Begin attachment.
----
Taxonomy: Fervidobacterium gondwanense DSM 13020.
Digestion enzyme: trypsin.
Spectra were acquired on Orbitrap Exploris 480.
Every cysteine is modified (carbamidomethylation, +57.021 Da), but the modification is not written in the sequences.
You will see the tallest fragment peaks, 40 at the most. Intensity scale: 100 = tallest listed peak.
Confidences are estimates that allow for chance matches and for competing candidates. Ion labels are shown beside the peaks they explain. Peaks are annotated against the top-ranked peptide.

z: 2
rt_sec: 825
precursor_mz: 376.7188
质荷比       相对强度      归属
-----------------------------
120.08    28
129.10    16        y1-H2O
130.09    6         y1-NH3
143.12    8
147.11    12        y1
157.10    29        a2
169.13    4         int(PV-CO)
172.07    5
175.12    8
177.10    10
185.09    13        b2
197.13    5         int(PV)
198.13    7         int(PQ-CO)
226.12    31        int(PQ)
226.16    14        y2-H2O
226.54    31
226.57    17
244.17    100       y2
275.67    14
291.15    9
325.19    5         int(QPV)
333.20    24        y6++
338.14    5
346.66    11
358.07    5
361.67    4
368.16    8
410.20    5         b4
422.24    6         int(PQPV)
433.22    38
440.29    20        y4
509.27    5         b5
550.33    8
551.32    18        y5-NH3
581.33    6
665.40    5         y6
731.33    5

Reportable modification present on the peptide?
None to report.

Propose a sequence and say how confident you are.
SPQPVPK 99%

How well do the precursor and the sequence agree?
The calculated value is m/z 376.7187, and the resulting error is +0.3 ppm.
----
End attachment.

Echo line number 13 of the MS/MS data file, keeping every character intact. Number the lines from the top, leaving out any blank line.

129.10    16        y1-H2O